Good Reading : April 2011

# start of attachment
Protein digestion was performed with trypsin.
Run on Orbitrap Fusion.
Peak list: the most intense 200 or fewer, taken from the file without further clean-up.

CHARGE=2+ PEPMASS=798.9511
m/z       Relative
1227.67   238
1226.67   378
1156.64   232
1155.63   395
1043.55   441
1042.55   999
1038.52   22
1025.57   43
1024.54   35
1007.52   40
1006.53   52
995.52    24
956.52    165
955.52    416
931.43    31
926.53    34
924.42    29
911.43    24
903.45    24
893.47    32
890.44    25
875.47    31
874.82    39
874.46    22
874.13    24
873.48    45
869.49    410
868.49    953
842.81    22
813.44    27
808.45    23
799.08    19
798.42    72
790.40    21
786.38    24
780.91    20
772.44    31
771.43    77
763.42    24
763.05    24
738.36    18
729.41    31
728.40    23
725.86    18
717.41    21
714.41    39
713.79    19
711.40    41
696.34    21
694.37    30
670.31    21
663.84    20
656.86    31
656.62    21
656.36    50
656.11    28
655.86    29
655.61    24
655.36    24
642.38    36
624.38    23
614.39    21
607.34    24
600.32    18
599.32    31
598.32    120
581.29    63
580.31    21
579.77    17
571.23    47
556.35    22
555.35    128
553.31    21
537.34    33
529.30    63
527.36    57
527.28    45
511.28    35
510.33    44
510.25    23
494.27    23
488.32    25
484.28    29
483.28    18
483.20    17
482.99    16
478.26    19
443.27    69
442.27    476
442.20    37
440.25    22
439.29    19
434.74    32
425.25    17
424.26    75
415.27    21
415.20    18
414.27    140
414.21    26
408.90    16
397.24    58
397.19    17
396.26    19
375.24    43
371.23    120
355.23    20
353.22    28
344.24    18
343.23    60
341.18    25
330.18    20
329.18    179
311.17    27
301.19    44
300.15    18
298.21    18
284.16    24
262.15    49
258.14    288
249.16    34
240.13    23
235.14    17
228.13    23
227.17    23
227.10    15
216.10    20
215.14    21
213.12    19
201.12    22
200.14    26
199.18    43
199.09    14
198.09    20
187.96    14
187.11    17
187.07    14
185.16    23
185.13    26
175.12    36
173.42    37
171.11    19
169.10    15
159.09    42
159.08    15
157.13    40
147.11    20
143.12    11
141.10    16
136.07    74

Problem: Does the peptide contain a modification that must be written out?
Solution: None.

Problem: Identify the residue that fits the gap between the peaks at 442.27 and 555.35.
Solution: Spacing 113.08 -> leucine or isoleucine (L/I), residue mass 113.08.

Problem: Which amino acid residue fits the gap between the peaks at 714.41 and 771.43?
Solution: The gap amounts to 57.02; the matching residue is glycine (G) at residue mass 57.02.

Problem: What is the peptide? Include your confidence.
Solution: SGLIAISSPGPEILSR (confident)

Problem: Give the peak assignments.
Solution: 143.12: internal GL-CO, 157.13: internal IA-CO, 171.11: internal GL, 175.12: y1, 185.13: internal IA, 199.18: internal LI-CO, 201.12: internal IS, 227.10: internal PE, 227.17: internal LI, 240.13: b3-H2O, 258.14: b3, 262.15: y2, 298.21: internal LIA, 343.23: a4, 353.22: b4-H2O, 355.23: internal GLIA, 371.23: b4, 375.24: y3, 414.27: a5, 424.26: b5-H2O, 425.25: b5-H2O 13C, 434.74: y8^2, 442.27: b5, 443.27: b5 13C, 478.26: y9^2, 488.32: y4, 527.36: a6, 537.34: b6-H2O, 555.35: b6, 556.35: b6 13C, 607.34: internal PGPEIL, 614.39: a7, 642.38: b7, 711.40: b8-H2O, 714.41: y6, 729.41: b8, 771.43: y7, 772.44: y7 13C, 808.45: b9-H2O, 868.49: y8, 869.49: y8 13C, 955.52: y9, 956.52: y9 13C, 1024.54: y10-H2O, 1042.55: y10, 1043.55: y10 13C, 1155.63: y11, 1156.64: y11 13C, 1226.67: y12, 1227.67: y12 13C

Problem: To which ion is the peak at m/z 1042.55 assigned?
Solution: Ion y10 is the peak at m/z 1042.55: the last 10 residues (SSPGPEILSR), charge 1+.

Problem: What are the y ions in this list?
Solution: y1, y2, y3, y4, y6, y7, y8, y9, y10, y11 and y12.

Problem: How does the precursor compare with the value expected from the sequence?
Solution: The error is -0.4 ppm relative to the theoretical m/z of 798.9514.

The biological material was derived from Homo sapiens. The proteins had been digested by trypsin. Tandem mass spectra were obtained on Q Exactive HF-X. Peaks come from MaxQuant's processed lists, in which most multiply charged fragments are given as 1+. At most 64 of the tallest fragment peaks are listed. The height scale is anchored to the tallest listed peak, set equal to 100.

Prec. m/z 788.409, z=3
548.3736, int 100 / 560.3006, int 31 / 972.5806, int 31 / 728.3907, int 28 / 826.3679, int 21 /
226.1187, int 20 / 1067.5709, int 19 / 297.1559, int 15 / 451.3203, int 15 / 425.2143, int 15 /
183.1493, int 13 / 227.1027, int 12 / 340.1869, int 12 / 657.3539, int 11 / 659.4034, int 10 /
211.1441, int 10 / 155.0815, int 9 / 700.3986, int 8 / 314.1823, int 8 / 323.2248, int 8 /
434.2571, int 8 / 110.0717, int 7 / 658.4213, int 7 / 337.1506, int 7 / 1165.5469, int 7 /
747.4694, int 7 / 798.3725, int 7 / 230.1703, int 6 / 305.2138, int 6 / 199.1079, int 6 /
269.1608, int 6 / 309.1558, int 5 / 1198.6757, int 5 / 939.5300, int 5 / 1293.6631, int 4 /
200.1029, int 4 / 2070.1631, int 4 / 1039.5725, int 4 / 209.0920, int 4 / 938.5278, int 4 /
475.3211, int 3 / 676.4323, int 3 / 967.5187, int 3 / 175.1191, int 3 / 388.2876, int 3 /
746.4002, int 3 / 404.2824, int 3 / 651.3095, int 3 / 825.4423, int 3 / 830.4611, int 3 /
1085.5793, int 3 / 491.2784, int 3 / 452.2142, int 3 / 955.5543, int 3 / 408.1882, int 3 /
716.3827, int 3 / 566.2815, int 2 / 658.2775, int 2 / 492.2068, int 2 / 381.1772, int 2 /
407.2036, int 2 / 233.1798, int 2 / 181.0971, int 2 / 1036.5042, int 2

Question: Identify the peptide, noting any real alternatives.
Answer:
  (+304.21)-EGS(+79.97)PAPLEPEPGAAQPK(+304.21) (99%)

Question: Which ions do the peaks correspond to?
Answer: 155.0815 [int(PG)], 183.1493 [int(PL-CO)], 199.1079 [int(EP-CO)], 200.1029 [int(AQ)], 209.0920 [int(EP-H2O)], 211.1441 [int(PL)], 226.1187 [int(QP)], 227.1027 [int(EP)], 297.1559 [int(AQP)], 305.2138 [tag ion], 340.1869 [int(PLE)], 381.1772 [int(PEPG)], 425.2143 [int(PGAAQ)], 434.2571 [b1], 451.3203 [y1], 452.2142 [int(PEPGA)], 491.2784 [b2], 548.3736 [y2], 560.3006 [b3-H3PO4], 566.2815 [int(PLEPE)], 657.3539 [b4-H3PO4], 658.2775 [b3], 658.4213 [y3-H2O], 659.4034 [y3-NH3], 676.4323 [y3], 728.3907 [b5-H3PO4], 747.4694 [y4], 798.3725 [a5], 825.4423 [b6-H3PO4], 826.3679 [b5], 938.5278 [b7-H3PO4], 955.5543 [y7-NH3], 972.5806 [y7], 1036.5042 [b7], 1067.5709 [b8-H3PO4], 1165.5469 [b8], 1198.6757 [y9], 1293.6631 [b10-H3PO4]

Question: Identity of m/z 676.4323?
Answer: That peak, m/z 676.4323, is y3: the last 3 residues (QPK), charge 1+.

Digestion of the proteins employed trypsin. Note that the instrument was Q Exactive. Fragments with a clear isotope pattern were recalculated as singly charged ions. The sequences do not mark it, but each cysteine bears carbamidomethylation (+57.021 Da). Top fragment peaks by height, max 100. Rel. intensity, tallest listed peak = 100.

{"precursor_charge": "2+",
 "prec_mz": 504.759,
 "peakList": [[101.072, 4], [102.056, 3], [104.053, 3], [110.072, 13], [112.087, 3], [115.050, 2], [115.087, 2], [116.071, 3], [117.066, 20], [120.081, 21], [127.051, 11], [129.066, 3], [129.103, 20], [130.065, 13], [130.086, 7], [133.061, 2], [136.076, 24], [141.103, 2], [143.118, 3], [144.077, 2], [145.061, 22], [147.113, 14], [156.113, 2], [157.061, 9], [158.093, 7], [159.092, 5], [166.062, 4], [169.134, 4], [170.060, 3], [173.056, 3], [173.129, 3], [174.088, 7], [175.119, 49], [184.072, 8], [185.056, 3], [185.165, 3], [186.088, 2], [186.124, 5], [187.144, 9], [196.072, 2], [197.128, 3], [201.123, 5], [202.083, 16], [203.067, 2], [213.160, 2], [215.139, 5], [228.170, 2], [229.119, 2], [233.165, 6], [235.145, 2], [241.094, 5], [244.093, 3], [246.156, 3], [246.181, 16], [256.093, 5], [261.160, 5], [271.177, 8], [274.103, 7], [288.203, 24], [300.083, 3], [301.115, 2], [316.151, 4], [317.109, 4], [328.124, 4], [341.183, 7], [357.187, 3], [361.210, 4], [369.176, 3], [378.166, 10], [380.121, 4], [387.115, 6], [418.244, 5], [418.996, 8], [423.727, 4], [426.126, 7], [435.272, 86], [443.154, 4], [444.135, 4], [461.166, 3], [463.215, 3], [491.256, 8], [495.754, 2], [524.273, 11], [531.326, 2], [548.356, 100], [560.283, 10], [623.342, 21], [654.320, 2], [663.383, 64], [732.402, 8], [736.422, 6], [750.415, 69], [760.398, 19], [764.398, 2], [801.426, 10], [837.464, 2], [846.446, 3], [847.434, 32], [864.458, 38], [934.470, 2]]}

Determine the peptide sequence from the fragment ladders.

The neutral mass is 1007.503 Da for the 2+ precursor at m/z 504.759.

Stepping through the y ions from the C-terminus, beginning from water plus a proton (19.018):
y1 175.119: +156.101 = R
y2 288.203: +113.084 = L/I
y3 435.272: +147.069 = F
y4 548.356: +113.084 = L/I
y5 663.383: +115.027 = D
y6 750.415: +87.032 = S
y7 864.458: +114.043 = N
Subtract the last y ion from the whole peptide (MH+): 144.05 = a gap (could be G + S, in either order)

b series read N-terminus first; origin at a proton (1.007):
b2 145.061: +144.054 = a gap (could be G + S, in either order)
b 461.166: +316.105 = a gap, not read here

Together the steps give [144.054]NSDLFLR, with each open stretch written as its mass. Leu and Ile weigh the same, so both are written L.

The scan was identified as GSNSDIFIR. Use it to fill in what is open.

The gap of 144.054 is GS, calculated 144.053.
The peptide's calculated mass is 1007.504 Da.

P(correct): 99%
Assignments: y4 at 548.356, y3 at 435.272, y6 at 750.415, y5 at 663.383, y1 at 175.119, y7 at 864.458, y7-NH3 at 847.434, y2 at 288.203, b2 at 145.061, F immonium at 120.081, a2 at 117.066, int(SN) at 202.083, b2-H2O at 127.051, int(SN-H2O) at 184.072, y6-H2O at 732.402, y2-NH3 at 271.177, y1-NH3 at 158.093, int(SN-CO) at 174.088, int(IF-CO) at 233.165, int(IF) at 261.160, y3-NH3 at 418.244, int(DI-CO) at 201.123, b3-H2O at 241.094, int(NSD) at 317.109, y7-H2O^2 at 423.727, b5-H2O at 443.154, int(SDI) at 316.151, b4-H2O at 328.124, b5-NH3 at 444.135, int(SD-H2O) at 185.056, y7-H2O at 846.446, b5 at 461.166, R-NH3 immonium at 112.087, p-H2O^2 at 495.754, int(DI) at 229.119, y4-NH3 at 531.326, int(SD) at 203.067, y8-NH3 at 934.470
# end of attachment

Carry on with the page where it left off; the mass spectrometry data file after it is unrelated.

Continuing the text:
book club books of the month Embark on an investigation with the Danish secret intelligence service or allow Helen Cummings factual account of a deadly husband chill you to the bone. For more questions and discussion ideas for your book club for both Next of Kin and Blood Vows go to www.goodreadingmagazine.com.au and click on ‘Book Clubs’ on the bookmark on the left of the screen. FICTION BOOK OF THE MONTH Next of Kin Elsebeth Egholm Pier 9 $29.99 Fear and anxiety have spread to Denmark in the after math of the London bombings. Late one evening, jour nalist Dicte Svendsen receives an anonymous package, addressed to her personally, containing footage of a brutal killing -- a beheading carried out by a figure dressed in black. A wave of anti-immigrant hysteria is unleashed and, as the panic escalates, Dicte finds herself caught up in a Danish secret intelligence investigation -- one that poses uncomfortable questions about freedom of speech and a powerful upsurge in nationalism, in a country struggling to deal with threats beyond and within its borders. Next of Kin is the chilling new political thriller from bestselling European crime writer Elsebeth Egholm, and the first of the incredibly popular 'Dicte Svendsen' series to be available in English. Questions for discussion 1. Next of Kin is set in a volatile social and political climate -- not only in Denmark, but in the rest of the Wester n world. Dicte is a journalist working in the time following the 2007 London ter rorist bombings, where the fear of ter rorism sells newspapers. But this type of reporting also stirs up anti-Muslim sentiment that has an impact on immigrants. What role do you think the media plays in fomenting ter ror? Does the media always have the right to use the argument of freedom of speech? 2. Aziz is the boyfriend of Dicte's daughter, Rose, and is Danish-- Pakistani. He simply wants to complete his police academy studies, to be with Rose and to be treated equally. But every new story about ter rorism results in his being treated differently by his fellow Danes. He is also having trouble within his own community over his relationship with Rose.To what extent could hostility towards immigrants within Wester n countries generate ter rorism? 3. Do you think the social problems between immigrants and Danish people in Next of Kin are similar to the problems experienced in other Wester n countries? NON-FICTION BOOK OF THE MONTH Blood Vows Helen Cummings Five Mile Press $32.95 In 1970, a pretty young woman called Helen Cummings married a handsome doctor, Stuart Wynter. But instead of being a marriage made in heaven, it was the start of a hellish existence of spiralling abuse that ended six years later when Helen escaped with her two young children. But it wasn't the end at all, because Dr Wynter remarried.This new wife and her child weren't able to escape -- and Helen wasn't able to help. In this brave memoir, Helen Cummings relates an idyllic childhood growing up in 1960s Australia and looks back on a marriage that nearly killed her and her children. Nowadays Helen is the mother of a famous daughter and the daughter of a famous mother, but she also had to come to ter ms with being the former wife of a murderer, and being powerless to help his victims. Questions for discussion 1. Helen stayed with Stuart for a long time after the violence started -- why did she do this and was she right to leave in the end? What do you make of her decision to visit him on Ocean Island after they had divorced? 2. There are many themes in Helen's story -- domestic violence, family life, isolation, dislocation, climate change, family law -- what do you think they tell us about moder n life? 3. Raken's wedding dress is still in Helen's possession and other possessions never found their way back to her family, who had lived on Banaba Island. According to Helen, there were reasons for this -- what were they and what are their implications? 4. Helen went on to work at the Family Court for many years and became increasingly concerned about its insistence on shared care, even in violent homes. Helen believes she was lucky to leave when she did -- what do you think? The Queen of Clubs or gambler s card represents the great gamble that Peter Lehmann took when founding the Barossa winery in 1979. The Queen now has many faces; each one uniquely modelled to represent the individual style of the wine within. Once you discover the consistent quality and flavours of our Art Series wines, you will see that we have Barossa winemaking down to a fine art. www.peterlehmannwines.com A MIXED DOZEN PETER LEHMANN WINES Write and tell us about what your book club is reading, how your meetings are structured or any events your club has organised for your chance to win a dozen bottles of the ‘Queen of Clubs’ series. Write to ‘Queen of Clubs Promotion’, GPO Box 3835 Sydney NSW 2001, or enter online at www.goodreadingmagazine.com.au. You must be over 18 to enter this competition.